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Sunday, July 20, 2008

American Airlines: Anti-missile system 'too expensive'

In November 2002, al-Qaeda terrorists shot a handheld missile at an Israeli charter jet taking off from Kenya. The missile just missed and hundreds of lives were saved.

As a result, in February 2006, Israel announced that all of its commercial aircraft have been equipped with anti-missile systems.
El Al Israel Airlines has installed anti-missiles systems on its passenger aircraft, completing an overhaul launched after a 2002 attempt to shoot down a plane, security sources said on Wednesday.

They said the "Flight Guard", an Israeli-made system costing around $1 million per unit, was operational on the entire El Al fleet. It was not immediately clear if this applied to five planes leased by El Al as well as its own 29 aircraft.

El Al, Israel's national carrier and largest airline, declined to comment, saying it did not discuss security issues.

There has been talk ever since of US airlines adopting the Flight Guard system, and the system is currently being tested on three airplanes - all of which belong to American Airlines. But American says it is 'philosophically opposed' to installing the system. Reason? Its cost. The cost would be covered by a $1 per ticket surcharge on coast-to-coast flights. But in an age in which it is charging for each checked bag on domestic flights, American doesn't want to add the $1.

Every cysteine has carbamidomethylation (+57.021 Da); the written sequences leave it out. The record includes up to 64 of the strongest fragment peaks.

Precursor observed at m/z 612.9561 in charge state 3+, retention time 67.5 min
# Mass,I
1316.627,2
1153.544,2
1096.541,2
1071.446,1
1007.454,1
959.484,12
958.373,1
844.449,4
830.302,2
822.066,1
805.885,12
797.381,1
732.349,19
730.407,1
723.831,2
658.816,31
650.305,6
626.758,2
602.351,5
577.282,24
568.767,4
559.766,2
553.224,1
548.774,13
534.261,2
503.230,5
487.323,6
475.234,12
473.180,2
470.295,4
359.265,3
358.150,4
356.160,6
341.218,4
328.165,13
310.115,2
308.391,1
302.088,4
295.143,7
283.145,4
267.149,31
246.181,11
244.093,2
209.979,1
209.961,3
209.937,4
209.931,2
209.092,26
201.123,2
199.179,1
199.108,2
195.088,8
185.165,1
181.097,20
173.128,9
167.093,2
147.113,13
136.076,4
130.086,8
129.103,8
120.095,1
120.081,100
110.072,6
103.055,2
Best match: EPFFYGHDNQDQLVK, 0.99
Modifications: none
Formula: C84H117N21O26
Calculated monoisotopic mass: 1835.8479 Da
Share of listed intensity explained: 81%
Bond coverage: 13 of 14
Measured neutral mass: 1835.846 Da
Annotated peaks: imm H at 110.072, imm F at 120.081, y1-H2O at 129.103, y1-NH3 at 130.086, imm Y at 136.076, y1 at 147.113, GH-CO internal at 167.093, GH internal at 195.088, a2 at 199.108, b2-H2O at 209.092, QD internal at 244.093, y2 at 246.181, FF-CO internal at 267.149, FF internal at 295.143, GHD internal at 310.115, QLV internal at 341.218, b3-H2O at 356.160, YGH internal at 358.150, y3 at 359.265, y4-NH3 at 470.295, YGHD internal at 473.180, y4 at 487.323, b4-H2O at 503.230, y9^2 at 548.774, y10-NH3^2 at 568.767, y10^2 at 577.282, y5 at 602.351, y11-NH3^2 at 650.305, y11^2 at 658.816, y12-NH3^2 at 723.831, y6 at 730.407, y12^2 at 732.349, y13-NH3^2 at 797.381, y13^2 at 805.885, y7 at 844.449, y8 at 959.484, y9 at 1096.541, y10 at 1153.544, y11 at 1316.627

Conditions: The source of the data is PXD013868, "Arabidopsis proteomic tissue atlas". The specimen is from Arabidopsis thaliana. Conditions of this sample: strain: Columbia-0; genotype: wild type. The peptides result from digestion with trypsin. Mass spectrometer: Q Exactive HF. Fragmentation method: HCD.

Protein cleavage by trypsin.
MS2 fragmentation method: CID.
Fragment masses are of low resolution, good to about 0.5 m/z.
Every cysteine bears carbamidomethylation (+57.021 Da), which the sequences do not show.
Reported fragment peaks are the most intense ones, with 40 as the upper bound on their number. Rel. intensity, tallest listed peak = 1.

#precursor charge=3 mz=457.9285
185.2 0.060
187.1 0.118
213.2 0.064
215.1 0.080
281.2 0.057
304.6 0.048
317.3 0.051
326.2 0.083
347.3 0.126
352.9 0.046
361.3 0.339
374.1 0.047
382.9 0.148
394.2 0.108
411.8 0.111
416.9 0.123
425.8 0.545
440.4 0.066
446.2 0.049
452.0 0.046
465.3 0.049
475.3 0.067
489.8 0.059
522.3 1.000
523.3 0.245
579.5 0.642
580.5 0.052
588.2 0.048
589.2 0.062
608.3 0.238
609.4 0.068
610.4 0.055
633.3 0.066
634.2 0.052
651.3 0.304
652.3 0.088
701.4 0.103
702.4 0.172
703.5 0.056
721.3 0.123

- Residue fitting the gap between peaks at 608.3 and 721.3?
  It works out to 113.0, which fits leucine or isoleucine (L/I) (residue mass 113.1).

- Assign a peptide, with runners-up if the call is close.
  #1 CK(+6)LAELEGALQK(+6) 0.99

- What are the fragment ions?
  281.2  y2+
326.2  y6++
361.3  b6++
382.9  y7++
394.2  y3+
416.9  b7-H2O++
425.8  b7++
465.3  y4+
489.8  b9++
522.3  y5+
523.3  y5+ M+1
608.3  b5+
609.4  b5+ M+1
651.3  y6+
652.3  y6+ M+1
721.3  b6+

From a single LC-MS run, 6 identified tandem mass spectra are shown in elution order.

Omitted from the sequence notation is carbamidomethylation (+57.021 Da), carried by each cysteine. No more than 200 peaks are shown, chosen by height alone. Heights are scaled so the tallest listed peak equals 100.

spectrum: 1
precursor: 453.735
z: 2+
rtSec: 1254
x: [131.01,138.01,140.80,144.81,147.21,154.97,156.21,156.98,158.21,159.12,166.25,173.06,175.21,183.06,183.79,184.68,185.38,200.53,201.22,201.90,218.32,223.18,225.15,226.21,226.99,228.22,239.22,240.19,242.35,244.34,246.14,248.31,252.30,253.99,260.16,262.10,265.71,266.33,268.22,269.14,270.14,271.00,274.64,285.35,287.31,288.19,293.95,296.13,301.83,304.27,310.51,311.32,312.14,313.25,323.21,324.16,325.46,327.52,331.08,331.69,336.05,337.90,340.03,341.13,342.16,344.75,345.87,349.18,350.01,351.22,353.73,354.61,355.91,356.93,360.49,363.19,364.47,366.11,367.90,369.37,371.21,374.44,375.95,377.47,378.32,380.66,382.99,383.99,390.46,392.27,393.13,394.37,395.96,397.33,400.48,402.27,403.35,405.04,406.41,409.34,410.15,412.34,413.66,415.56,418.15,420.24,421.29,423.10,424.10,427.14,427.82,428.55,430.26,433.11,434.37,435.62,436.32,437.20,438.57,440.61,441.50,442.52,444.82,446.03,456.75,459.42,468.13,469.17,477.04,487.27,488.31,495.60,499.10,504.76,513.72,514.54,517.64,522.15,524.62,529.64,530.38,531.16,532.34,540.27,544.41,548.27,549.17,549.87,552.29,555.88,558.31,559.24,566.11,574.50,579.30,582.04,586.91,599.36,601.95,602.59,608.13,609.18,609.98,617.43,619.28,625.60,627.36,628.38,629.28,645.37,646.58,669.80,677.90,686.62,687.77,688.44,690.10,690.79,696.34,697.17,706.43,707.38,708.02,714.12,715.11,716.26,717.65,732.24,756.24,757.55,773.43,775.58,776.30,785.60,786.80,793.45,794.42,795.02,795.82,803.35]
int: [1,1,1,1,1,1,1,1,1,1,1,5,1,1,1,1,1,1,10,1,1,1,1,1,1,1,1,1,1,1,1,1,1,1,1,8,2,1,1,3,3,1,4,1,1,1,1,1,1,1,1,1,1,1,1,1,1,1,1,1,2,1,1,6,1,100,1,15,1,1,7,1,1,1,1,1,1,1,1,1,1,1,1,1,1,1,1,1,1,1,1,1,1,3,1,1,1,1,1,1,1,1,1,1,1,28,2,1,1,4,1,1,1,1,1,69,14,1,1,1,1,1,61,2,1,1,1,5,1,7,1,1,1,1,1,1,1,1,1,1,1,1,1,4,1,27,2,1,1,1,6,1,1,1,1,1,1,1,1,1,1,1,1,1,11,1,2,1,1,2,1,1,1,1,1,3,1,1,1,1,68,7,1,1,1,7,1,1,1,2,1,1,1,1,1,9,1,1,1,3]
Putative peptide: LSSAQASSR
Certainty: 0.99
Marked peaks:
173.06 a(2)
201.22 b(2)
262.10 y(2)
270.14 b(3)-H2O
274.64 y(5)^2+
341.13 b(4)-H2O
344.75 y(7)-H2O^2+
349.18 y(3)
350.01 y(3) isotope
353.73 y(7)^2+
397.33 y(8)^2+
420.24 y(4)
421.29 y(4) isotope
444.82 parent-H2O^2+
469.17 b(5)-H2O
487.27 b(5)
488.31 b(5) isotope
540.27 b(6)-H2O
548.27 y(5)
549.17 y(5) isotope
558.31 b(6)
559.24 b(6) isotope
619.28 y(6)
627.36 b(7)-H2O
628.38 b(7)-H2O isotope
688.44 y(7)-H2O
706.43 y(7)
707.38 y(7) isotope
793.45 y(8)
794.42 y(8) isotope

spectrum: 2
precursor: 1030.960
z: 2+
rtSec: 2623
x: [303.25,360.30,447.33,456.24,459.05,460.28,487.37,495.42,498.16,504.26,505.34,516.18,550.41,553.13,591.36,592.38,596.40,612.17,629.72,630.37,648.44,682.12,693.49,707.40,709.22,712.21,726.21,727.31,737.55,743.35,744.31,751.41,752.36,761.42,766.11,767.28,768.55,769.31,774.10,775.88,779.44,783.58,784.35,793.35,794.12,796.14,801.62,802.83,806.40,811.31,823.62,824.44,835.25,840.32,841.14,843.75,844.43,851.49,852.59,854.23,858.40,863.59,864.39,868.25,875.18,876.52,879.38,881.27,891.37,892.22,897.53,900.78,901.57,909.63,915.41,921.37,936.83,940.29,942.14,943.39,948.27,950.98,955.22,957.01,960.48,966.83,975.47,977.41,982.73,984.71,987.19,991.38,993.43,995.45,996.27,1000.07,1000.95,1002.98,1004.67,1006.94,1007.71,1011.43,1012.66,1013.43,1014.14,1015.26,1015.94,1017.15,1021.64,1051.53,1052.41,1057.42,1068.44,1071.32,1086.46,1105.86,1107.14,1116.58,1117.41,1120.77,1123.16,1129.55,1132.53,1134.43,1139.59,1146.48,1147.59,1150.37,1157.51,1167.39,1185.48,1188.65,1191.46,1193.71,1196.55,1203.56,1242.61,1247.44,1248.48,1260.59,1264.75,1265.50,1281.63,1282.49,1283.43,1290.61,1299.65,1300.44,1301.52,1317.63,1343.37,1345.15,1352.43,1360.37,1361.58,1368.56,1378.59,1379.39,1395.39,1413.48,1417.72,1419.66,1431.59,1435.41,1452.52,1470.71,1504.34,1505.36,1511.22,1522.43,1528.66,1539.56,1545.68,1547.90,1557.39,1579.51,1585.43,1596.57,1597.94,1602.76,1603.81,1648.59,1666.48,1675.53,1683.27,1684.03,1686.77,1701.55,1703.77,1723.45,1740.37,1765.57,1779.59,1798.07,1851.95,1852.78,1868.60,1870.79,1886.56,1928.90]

Let's go to the videotape (which by the way, includes footage of how Flight Guard works that I doubt would ever be shown in Israel).

You would think that after 9/11, American and United would be the first to adopt this system. Sadly, that doesn't look likely.


At 2:54 PM, Blogger NormanF said...

It would take shooting down just one airplane to compel the airlines to do it.

At 12:59 AM, Blogger chaoticsynapticactivity said...

You can bet a large number od lawyers are filing this new report right now...you know, to show culpability when it does happen.

I guess the airlines aren't that broke, or hiring new lawyers right out of school.

At 8:22 AM, Blogger Carl in Jerusalem said...


I wouldn't want to be on that airliner. Would you?


I would suggest that any tort lawyer could make a great case where they are charging for checking bags and for snacks on domestic flights and refuse to impose a $1 surcharge to pay for something that will prevent the plane from being shot down.

Res ipsa loquitor.

At 1:45 PM, Anonymous Anonymous said...

Isn't there already legal clauses on the back of tickets that disavows an airline's responsibility for acts of terror which it did not actively (versus passively, as in this case) contribute to?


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